So Do Pulitzers Matter?

Whenever anyone--including us --writes about the Charlotte Observer and tries to make the case that it's not as good a paper as it used to be, they inevitably bring up the Pulitzer count. That is, the O has only won journalism's top prize four times (the Washington Post won six this year alone), and has been shut out since 1988. That's evidence, detractors say, that the Observer has slipped into mediocrity.


I bring this up for two reasons. One, the Observer's investigation of Beazer Homes and the subprime lending mess was one of three Pulitzer finalists in its category this year (the WP's investigation of Walter Reed hospital won the award). It's the first time in 13 years that the Observer has been named a finalist. Two, there's an interesting debate taking place on the Internet about whether or not Pulitzers matter. One line of thinking is that readers don't care about awards; only journalists do. Another line of thinking is that readers care about excellence, and Pulitzers are a symbol of such.

I say it's a good thing that the O was a Pulitzer finalist for the Beazer Homes work. I think readers did care about that series, and I bet it ended up selling more papers. On the other hand, the Observer recently ran a multipart series on alleged worker abuses at a nearby chicken-processing plant. Word is, staffers spent more than a year working on that one. The stories needed to be done; part of a newspaper's job is to hold the powerful accountable, especially when they abuse that power, which certainly appears to have happened in this case. But I can't help but think that this massive journalistic undertaking was being done with at least one eye on the prize committees. And therein lies a potential problem. No one I talked to read that series. I read the first installment, then read the headlines and pullouts of the rest. I still feel like I got the whole story. I wonder if all the other unread column inches were written for judges, not readers. In which case, valuable and shrinking resources were shifted from covering truly local topics (or the local effects of national or international topics) to a series of stories written essentially for other journalists.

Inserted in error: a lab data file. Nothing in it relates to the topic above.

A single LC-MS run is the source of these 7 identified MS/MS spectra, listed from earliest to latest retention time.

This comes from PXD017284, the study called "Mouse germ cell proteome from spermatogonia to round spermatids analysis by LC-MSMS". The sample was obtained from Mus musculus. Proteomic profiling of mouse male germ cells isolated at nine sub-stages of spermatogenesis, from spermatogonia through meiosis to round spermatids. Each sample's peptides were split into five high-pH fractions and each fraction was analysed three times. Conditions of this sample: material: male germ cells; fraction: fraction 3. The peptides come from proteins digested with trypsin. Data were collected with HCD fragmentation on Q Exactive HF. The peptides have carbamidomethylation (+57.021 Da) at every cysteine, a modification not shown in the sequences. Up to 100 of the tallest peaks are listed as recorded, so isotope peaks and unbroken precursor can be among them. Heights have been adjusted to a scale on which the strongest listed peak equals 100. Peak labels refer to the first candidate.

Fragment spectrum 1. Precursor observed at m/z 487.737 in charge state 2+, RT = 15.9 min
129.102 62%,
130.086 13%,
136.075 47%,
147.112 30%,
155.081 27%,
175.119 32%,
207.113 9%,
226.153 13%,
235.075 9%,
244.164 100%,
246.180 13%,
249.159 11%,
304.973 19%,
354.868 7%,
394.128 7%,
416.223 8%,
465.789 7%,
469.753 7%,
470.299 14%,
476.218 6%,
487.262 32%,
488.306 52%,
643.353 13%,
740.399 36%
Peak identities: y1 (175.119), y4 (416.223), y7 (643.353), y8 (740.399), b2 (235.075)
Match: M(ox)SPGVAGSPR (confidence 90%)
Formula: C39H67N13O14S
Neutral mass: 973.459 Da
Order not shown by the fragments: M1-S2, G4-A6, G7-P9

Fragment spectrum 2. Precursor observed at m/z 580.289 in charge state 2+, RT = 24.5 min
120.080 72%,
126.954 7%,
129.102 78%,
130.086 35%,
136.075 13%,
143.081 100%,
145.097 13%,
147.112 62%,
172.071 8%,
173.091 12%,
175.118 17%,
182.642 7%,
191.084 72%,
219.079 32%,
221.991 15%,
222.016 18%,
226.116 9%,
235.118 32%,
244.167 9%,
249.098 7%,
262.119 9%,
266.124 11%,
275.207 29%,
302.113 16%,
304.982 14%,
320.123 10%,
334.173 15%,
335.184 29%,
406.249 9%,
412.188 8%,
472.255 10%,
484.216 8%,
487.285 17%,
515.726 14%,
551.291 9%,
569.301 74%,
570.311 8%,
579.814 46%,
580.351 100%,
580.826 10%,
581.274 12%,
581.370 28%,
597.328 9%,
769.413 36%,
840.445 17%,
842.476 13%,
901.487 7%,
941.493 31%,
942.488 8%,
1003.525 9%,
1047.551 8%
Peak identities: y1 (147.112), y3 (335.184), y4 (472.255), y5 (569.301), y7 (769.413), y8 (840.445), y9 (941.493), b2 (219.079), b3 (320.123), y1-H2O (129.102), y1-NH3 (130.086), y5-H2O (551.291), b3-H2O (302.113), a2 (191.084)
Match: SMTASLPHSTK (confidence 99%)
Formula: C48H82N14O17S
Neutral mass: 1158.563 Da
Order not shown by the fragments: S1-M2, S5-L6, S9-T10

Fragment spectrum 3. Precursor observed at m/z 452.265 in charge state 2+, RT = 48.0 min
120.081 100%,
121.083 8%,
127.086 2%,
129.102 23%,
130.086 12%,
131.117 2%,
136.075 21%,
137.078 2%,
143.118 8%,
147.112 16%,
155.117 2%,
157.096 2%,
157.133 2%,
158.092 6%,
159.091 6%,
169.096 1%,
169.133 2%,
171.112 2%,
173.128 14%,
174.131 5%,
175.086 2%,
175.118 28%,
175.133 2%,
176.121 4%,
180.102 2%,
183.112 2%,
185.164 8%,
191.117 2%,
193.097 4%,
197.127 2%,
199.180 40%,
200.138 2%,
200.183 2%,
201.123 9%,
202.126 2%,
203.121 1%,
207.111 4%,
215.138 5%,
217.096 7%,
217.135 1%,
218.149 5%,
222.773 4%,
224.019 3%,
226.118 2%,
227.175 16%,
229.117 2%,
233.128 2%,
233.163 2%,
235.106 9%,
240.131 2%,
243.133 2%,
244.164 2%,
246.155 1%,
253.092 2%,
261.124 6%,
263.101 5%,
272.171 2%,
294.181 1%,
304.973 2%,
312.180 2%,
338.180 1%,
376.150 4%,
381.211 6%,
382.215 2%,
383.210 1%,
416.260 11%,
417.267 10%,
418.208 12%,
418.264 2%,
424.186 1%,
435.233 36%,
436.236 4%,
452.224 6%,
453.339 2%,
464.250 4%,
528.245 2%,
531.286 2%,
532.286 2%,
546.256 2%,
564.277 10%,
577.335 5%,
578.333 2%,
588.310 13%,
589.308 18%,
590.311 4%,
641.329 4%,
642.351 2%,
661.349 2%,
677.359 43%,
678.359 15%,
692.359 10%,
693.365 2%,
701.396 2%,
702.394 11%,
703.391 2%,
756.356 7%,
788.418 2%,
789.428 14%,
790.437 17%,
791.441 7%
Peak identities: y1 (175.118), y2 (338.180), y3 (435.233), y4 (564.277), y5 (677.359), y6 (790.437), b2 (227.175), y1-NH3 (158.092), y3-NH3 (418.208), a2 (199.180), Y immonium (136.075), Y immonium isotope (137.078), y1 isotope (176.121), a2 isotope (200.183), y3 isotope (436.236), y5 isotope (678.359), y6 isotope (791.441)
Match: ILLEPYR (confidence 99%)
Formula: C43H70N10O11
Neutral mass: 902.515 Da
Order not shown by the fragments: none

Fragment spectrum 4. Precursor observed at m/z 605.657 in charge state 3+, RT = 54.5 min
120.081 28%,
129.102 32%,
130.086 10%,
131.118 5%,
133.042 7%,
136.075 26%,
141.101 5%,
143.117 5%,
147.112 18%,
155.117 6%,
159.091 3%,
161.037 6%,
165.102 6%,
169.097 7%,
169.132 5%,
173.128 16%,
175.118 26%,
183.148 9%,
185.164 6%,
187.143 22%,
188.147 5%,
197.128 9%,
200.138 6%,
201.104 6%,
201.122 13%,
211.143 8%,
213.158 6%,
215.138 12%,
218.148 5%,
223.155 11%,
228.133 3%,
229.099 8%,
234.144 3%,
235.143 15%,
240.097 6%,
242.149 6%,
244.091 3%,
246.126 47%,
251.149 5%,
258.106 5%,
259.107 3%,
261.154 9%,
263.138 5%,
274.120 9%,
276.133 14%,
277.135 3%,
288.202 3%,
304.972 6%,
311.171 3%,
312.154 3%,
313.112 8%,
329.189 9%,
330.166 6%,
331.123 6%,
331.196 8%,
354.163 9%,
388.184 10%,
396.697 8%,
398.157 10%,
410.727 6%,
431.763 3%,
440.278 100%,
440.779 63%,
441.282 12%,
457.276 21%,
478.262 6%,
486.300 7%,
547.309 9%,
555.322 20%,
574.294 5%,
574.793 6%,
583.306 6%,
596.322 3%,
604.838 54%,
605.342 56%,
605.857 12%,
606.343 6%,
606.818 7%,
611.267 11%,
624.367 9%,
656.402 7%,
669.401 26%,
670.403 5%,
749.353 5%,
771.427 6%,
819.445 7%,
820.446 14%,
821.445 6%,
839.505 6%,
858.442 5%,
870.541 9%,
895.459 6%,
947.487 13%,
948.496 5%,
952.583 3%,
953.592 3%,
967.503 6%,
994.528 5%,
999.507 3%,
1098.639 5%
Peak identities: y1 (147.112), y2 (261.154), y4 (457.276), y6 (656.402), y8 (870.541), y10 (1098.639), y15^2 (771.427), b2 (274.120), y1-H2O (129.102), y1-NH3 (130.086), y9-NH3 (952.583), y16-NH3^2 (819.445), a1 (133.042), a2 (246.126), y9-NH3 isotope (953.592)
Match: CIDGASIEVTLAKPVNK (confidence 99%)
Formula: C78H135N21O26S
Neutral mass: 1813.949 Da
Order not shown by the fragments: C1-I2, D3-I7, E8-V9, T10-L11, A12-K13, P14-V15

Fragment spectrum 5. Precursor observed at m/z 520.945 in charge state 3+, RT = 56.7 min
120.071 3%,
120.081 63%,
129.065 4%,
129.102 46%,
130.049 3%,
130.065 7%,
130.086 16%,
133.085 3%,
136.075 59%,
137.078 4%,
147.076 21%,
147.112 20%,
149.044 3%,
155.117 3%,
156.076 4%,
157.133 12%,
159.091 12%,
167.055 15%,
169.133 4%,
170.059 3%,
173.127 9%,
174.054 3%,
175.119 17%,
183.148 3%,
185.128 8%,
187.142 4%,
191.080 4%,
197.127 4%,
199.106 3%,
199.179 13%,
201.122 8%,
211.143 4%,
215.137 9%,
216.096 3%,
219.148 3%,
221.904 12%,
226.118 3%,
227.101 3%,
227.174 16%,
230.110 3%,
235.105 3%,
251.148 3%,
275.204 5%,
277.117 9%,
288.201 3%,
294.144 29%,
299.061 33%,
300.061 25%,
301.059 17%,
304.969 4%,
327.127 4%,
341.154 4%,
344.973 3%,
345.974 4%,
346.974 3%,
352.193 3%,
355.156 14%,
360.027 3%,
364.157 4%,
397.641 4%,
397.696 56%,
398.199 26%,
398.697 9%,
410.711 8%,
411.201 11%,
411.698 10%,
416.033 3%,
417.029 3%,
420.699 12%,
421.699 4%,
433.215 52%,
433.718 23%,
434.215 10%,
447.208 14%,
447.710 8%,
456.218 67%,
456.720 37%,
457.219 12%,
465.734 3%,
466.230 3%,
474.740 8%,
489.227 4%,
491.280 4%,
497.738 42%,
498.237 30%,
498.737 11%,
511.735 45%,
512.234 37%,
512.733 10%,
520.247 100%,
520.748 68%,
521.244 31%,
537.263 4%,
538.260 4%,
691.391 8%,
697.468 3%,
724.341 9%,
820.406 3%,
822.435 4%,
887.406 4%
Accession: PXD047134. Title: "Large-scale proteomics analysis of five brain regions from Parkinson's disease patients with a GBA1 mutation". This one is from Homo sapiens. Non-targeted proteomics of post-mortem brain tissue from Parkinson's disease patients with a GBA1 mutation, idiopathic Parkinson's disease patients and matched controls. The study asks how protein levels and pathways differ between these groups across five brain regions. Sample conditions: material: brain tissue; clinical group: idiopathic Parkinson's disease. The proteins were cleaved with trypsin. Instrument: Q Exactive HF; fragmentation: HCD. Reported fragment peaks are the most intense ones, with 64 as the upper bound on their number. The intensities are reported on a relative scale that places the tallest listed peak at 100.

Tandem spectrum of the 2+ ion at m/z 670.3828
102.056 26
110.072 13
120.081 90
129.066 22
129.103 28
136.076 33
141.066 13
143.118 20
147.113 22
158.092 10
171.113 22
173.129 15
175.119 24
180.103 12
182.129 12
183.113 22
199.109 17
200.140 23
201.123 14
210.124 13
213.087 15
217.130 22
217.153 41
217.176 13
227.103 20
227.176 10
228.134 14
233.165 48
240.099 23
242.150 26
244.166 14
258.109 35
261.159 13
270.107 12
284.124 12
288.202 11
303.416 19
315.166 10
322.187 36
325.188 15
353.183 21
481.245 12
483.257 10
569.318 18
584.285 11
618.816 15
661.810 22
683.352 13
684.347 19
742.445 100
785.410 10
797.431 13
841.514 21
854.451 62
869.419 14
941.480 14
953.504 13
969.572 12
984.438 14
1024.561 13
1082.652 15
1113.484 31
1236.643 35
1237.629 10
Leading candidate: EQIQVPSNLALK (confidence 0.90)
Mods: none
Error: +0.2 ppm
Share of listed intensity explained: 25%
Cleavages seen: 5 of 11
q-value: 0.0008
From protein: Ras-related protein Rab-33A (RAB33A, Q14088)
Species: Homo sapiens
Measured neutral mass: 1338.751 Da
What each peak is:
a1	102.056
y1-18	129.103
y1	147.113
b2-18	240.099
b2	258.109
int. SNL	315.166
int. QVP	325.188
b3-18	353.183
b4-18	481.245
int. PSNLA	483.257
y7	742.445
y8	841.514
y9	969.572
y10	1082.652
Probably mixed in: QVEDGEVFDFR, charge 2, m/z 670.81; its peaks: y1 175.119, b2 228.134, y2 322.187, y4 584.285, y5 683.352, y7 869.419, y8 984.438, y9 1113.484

Hey, far be it from me to, ahem, judge. We in the magazine biz are certainly guilty of coveting awards (and the next time we win one, you can be sure I'll let you know about it). And there is definitely an element of "damned if you do, damned if you don't" to this argument. I just hope that newspapers, in a desparate rush to reverse the trend of declining circulation and revenues, don't take their eyes off the prize. That prize being us, the readers, not the awards committees. 

Anyone out there have any thoughts? Do you care whether or not your local paper wins a Pulitzer? Did you read the series on the chicken-processing plant?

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